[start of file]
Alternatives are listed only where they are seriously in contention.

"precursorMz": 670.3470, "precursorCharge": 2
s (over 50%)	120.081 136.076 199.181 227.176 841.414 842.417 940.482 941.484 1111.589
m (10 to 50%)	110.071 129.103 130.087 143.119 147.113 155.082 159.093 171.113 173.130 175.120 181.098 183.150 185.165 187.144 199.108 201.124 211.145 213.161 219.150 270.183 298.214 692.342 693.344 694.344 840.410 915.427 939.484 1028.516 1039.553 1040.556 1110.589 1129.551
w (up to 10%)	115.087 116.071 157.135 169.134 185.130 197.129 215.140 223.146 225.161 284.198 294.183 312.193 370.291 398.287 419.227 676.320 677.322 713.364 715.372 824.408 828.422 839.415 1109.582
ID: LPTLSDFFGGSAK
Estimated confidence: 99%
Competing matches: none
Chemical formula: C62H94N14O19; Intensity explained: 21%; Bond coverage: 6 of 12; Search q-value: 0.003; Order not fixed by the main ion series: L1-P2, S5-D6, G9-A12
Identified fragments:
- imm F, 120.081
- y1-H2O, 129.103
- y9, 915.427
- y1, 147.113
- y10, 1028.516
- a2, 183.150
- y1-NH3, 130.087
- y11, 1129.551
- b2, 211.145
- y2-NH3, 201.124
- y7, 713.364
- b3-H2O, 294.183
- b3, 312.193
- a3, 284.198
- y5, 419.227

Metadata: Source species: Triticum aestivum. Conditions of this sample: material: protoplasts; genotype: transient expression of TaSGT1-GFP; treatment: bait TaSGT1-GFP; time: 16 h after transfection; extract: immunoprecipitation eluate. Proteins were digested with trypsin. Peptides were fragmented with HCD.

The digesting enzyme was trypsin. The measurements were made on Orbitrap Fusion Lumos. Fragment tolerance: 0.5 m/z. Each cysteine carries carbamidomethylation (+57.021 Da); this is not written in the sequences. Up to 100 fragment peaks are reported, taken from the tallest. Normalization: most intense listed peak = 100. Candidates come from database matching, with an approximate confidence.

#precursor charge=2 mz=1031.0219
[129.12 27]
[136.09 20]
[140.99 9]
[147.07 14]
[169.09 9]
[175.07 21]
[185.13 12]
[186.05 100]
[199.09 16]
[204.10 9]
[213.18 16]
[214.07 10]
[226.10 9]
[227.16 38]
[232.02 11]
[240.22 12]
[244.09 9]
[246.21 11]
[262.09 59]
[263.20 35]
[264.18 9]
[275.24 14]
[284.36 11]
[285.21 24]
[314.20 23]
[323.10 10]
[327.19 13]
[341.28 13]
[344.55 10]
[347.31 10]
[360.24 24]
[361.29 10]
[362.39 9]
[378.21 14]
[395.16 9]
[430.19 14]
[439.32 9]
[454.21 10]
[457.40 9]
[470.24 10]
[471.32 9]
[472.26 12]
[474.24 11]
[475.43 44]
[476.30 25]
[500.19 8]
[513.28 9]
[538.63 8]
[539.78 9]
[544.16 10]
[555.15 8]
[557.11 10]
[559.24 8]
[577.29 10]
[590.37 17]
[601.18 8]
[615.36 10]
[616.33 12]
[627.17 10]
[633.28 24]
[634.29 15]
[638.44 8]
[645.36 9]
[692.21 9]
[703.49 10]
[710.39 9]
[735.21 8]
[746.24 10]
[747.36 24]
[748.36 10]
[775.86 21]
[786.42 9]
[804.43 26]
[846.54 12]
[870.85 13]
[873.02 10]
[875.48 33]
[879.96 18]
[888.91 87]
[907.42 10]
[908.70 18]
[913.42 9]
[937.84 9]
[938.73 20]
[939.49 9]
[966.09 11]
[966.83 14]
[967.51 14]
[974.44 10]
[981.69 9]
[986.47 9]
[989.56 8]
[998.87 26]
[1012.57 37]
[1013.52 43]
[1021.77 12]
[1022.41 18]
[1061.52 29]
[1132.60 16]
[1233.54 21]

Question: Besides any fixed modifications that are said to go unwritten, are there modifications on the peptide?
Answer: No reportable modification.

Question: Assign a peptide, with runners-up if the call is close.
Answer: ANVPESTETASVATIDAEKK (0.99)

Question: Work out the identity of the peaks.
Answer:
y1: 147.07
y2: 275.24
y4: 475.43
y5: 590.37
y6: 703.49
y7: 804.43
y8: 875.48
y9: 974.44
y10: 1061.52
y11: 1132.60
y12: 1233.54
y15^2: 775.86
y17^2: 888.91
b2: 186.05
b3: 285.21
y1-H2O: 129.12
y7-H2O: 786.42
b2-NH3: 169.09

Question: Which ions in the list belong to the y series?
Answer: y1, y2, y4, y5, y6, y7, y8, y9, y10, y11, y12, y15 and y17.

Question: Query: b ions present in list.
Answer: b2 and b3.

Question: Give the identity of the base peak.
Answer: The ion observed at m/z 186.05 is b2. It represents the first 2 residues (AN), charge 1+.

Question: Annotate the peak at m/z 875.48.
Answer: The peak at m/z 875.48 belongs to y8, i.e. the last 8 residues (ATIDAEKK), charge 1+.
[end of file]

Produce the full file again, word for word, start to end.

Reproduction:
Alternatives are listed only where they are seriously in contention.

"precursorMz": 670.3470, "precursorCharge": 2
s (over 50%)	120.081 136.076 199.181 227.176 841.414 842.417 940.482 941.484 1111.589
m (10 to 50%)	110.071 129.103 130.087 143.119 147.113 155.082 159.093 171.113 173.130 175.120 181.098 183.150 185.165 187.144 199.108 201.124 211.145 213.161 219.150 270.183 298.214 692.342 693.344 694.344 840.410 915.427 939.484 1028.516 1039.553 1040.556 1110.589 1129.551
w (up to 10%)	115.087 116.071 157.135 169.134 185.130 197.129 215.140 223.146 225.161 284.198 294.183 312.193 370.291 398.287 419.227 676.320 677.322 713.364 715.372 824.408 828.422 839.415 1109.582
ID: LPTLSDFFGGSAK
Estimated confidence: 99%
Competing matches: none
Chemical formula: C62H94N14O19; Intensity explained: 21%; Bond coverage: 6 of 12; Search q-value: 0.003; Order not fixed by the main ion series: L1-P2, S5-D6, G9-A12
Identified fragments:
- imm F, 120.081
- y1-H2O, 129.103
- y9, 915.427
- y1, 147.113
- y10, 1028.516
- a2, 183.150
- y1-NH3, 130.087
- y11, 1129.551
- b2, 211.145
- y2-NH3, 201.124
- y7, 713.364
- b3-H2O, 294.183
- b3, 312.193
- a3, 284.198
- y5, 419.227

Metadata: Source species: Triticum aestivum. Conditions of this sample: material: protoplasts; genotype: transient expression of TaSGT1-GFP; treatment: bait TaSGT1-GFP; time: 16 h after transfection; extract: immunoprecipitation eluate. Proteins were digested with trypsin. Peptides were fragmented with HCD.

The digesting enzyme was trypsin. The measurements were made on Orbitrap Fusion Lumos. Fragment tolerance: 0.5 m/z. Each cysteine carries carbamidomethylation (+57.021 Da); this is not written in the sequences. Up to 100 fragment peaks are reported, taken from the tallest. Normalization: most intense listed peak = 100. Candidates come from database matching, with an approximate confidence.

#precursor charge=2 mz=1031.0219
[129.12 27]
[136.09 20]
[140.99 9]
[147.07 14]
[169.09 9]
[175.07 21]
[185.13 12]
[186.05 100]
[199.09 16]
[204.10 9]
[213.18 16]
[214.07 10]
[226.10 9]
[227.16 38]
[232.02 11]
[240.22 12]
[244.09 9]
[246.21 11]
[262.09 59]
[263.20 35]
[264.18 9]
[275.24 14]
[284.36 11]
[285.21 24]
[314.20 23]
[323.10 10]
[327.19 13]
[341.28 13]
[344.55 10]
[347.31 10]
[360.24 24]
[361.29 10]
[362.39 9]
[378.21 14]
[395.16 9]
[430.19 14]
[439.32 9]
[454.21 10]
[457.40 9]
[470.24 10]
[471.32 9]
[472.26 12]
[474.24 11]
[475.43 44]
[476.30 25]
[500.19 8]
[513.28 9]
[538.63 8]
[539.78 9]
[544.16 10]
[555.15 8]
[557.11 10]
[559.24 8]
[577.29 10]
[590.37 17]
[601.18 8]
[615.36 10]
[616.33 12]
[627.17 10]
[633.28 24]
[634.29 15]
[638.44 8]
[645.36 9]
[692.21 9]
[703.49 10]
[710.39 9]
[735.21 8]
[746.24 10]
[747.36 24]
[748.36 10]
[775.86 21]
[786.42 9]
[804.43 26]
[846.54 12]
[870.85 13]
[873.02 10]
[875.48 33]
[879.96 18]
[888.91 87]
[907.42 10]
[908.70 18]
[913.42 9]
[937.84 9]
[938.73 20]
[939.49 9]
[966.09 11]
[966.83 14]
[967.51 14]
[974.44 10]
[981.69 9]
[986.47 9]
[989.56 8]
[998.87 26]
[1012.57 37]
[1013.52 43]
[1021.77 12]
[1022.41 18]
[1061.52 29]
[1132.60 16]
[1233.54 21]

Question: Besides any fixed modifications that are said to go unwritten, are there modifications on the peptide?
Answer: No reportable modification.

Question: Assign a peptide, with runners-up if the call is close.
Answer: ANVPESTETASVATIDAEKK (0.99)

Question: Work out the identity of the peaks.
Answer:
y1: 147.07
y2: 275.24
y4: 475.43
y5: 590.37
y6: 703.49
y7: 804.43
y8: 875.48
y9: 974.44
y10: 1061.52
y11: 1132.60
y12: 1233.54
y15^2: 775.86
y17^2: 888.91
b2: 186.05
b3: 285.21
y1-H2O: 129.12
y7-H2O: 786.42
b2-NH3: 169.09

Question: Which ions in the list belong to the y series?
Answer: y1, y2, y4, y5, y6, y7, y8, y9, y10, y11, y12, y15 and y17.

Question: Query: b ions present in list.
Answer: b2 and b3.

Question: Give the identity of the base peak.
Answer: The ion observed at m/z 186.05 is b2. It represents the first 2 residues (AN), charge 1+.

Question: Annotate the peak at m/z 875.48.
Answer: The peak at m/z 875.48 belongs to y8, i.e. the last 8 residues (ATIDAEKK), charge 1+.